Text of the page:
- Allergens in product: xyz
- Allergens on equipment: xyz
- Allergens in facility: xyz
This labeling is so wonderful because it closes the gap and eliminates the need to make a lot of phone calls. When a company writes “made in a shared facility with xyz” that could mean anything. It doesn’t tell consumers about the equipment, size of the facility, white zones, etc. At least this way, those who can/can’t do shared equipment have a much better starting point.
However, it’s important to note that companies using copackers can’t always accurately state which allergens are on the equipment, so they default to the facility statement. This is because the copacking facility can change anything at anytime.
No Two People Are The Same
Some of you may be able to tolerate trace amounts of dairy, so I encourage you to reach out to companies. Call and learn all that you can and make an informed decision based on your needs. I‘ve made a place at the end of this article for companies made on shared equipment, and I’ve also included notes where applicable.
The Double Asterisk **
The ** indicates that I have reached out several times and have yet to hear back from this company. I don’t know if the items are made on shared equipment with dairy. Good luck reaching them.
Dairy Free Butter
- Earth Balance (the food service 30 lb box is top 8 free) I am unable to confirm any other product at this time.
- Fora Butter
- Melt (no experience with this brand, but don’t love their stance on soy allergy)
- Milkadamia (have heard good things)
- Miyoko’s (have heard good things)
Dairy Free Candy
- Free 2 Be
- No Whey Chocolate
- Torie & Howard Hard Candies
Dairy Free Cheese
What’s promising in this category are the new international players that are trying to get US distribution. Fingers crossed!
- Daiya (new parent company may not sit well with ethical vegans)
- Follow Your Heart (shreds only, check FAQ for allergen chart)
- Kite Hill (clean ingredients)
- Miyoko’s (has a very adult taste, clean ingredients)
Dairy Free Chocolate
- Coracacao Confections (contains nuts)
- Enjoy Life Foods (call to confirm facility and equipment)
- Equal Exchange (only the chocolate chip product, it’s made in a top 8 free facility)
- Pascha Chocolate (also has corn free options)
Dairy Free Cream Cheese
- Kite Hill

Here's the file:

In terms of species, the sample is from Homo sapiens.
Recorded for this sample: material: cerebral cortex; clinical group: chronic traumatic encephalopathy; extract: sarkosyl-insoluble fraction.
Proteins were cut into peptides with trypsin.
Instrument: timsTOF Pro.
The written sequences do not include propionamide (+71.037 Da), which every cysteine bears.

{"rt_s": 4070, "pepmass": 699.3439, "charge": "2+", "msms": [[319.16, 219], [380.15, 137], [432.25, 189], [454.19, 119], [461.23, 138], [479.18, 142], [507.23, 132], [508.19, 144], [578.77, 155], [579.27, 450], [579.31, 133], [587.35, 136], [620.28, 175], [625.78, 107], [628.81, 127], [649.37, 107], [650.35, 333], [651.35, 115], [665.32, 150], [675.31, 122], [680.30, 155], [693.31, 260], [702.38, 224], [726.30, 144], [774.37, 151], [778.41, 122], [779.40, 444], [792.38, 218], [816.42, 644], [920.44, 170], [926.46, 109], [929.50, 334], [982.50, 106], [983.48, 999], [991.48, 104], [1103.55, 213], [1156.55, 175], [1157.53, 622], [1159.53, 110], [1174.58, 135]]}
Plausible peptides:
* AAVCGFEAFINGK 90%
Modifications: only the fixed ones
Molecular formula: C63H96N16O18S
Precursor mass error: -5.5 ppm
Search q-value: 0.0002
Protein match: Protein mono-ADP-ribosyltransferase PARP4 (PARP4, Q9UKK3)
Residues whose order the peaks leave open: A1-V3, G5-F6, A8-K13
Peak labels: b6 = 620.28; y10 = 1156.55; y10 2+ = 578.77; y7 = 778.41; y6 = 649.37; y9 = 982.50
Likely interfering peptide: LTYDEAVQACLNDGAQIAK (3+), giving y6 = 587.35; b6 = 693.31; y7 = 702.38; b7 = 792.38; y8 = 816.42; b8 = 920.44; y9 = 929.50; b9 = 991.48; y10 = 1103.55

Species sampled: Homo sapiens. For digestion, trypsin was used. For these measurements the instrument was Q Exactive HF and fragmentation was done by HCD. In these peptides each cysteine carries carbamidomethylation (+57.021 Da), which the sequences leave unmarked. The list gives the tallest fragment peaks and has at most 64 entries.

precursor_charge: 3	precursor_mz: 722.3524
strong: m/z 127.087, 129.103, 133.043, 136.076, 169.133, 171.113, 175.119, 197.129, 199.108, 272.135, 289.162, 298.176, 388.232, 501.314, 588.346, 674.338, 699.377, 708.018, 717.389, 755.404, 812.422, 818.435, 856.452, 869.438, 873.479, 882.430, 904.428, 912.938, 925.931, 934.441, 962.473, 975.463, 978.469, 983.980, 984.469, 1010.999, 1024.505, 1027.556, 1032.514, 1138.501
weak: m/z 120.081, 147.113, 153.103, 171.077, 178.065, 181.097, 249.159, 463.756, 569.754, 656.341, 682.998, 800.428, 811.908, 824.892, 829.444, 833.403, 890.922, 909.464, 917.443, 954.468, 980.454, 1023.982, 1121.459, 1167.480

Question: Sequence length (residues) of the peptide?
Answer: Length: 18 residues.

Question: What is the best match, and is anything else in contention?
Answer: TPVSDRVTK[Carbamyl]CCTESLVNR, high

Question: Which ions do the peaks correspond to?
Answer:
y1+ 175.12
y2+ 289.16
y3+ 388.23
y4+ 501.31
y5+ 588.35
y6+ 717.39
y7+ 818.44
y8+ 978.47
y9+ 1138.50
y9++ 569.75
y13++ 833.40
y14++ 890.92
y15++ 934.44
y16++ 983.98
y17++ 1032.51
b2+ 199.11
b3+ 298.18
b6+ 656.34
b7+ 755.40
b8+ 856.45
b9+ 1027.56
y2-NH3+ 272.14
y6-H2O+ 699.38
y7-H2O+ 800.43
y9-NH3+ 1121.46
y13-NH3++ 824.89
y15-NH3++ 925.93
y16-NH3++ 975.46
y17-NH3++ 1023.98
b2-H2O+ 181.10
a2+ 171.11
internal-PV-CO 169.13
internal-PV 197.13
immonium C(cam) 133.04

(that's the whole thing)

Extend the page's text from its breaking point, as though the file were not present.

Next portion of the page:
Dairy Free Ice Cream
Be cautious of brands that produce both dairy and dairy free ice cream. 99% of the time it’s shared equipment. I know of one (popsicle) brand that has separate equipment.
- Beckon (lactose free only, but The Papa says it tastes amazing)
- Cado Ice Cream (equipment is DF, facility is not)
- Green Girl as of 7/21/2019 lot code, they are now in their own dedicated facility and preparing their website for shipping. (contains coconut)
- Nana Creme (top 8 free and dedicated facility)
- Rice Dream
Dairy Free Milk
- Almond/Rice Dream
- Eden Foods (soy milk)
- Forager Project**
- Hope & Sesame
- Malk Organics**
- New Barn Organics**
Dairy Free Yogurt
- Coconut Cult**
- Follow Your Heart
- Forager Project**
- Harmless Harvest**
- Kite Hill (small container only)
Allergy Seminar: Social Scenarios ~ Handling the Social Aspects of Food Allergies and Restricted Diets
Brands Producing Non-Dairy Items on Shared Equipment with Dairy
For this section I’m choosing the term non-dairy, as there’s no guarantee it’s truly dairy free. This list only includes brands that were honest, upfront, transparent, and straightforward. Most of the people I spoke with seemed very committed to the safety of the food allergy community. Anyone that seemed suspicious or gave me a hard time were not included. If you can’t be transparent, you can’t be trusted.
For each of these brands, there are allergy cleaning programs in place. However, that doesn’t mean you should inherently trust them with your life. No system is perfect (not trying to scare you, only inform you). If you’d like to trust a brand, ask them how often the equipment/product has failed testing, and research their recalls due to allergen exposure.
- Vio Life (cheese, part of the process exposes the products to possible cross contamination with dairy)
- Daiya (ice cream bars only)
- Coconut Bliss (ice cream)
- Nada Moo (Ice cream)
- Pacific Foods (non-dairy milk)
- Nancy’s (yogurt)
- Ruby Rocket (yogurt)
- Silk (yogurt, milk)
- So Delicious (yogurt, cheese, ice cream, they are SUPER transparent on label)
- Tofutti (cream cheese, sour cream)
- Ripple (non-dairy milk)
- Good Karma Foods (flax milk)